That’s when Harper had her next novel idea: to open a salon where women could come to her to have their hair treated, using her unique methods and special tonics and products.
In 1888, using her lifetime savings of $360, Harper set out to open her own beauty shop. But she fell ill from exhaustion. It was then that she was introduced to Mary Baker Eddy’s teachings on Christian Science – teachings that emphasized good health, women’s empowerment, and women serving in leadership positions in the church. Harper became a Christian Scientist; this would not only change her life but would go on to influence her business practices.
Harper rented space in the Powers Building to open her first beauty shop. It’s important to remember that in the 1880s women didn’t leave their house to have their hair done (or “dressed”). They had maids or servants who handled the task (or they did it themselves) in the privacy of their homes. Women also didn’t wash their hair with soaps or harsh chemicals. So Harper was taking a chance with such a novel business idea as a public shampooing salon.
In fact, in Jane Plitt’s well researched book “Martha Matilda Harper and American Dream: How One Woman Changed the Face of Modern Business (Writing American Women)“, Plitt recounts that Daniel Powers, the rich, respected, and powerful owner of the now iconic building where Harper tried to rent space, at first refused her. In his mind, the wearing of cosmetics (as well as the public beauty practices Harper was promoting) was not for proper women, and he didn’t want to risk his reputation on a business that he believed would attract, yes, prostitutes.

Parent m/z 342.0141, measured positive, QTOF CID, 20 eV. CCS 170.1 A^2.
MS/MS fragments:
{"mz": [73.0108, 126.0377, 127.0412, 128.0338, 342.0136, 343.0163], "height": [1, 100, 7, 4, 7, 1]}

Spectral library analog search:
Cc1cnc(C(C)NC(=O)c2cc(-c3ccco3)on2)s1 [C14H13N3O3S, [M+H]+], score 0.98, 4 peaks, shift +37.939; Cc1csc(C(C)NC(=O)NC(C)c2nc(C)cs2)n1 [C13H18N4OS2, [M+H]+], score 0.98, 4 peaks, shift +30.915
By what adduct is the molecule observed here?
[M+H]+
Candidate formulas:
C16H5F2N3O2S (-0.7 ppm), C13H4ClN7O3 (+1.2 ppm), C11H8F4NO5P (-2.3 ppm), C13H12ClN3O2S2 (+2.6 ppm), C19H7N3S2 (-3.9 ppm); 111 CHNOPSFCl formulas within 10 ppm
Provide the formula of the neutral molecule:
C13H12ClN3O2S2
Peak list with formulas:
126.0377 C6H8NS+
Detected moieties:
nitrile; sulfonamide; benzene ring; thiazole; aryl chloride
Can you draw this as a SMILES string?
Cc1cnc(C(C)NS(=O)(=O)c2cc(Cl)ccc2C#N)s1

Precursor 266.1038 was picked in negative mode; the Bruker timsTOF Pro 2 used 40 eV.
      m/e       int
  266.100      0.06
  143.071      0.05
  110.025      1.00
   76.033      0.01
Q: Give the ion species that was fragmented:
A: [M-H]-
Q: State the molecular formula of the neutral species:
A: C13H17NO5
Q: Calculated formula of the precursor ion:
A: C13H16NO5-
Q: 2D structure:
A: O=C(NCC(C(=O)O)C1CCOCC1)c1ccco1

Harper appealed to another tenant in the building and convinced him to vouch for her; he suggested that Powers lease space to Harper on a month-to-month basis. Powers agreed.
Determined to prove Powers wrong, Harper refused service to “questionable” clients. She appealed to the society women whose hair she’d been treating; while they begged her to return to treating them in the privacy of their homes, she refused. They had to come to her. She was determined to look for opportunities to attract the “right” customers, and she hit pay dirt when a music studio moved in next door to her salon. Before long, the mothers who were waiting while their children had music lessons came to have their hair done.
Soon, Harper’s salon was the talk of the town. Powers was impressed and offered her a long term lease. Harper refused; month-to-month worked just fine for her. In fact, Plitt notes in her book, Harper was the building’ only tenant with no lease, and remained so for the entire fifty years the business was housed there.
Harper emphasized beauty with a holistic approach; she promoted inner beauty brought out by healthy nutrition and exercise, and she eschewed harsh chemicals. With her proven hair tonic and a loyal clientele, she drew customers from far and wide, including Susan B. Anthony, Mabel Graham Bell (wife of Alexander Graham Bell), and future First Lady Grace Coolidge.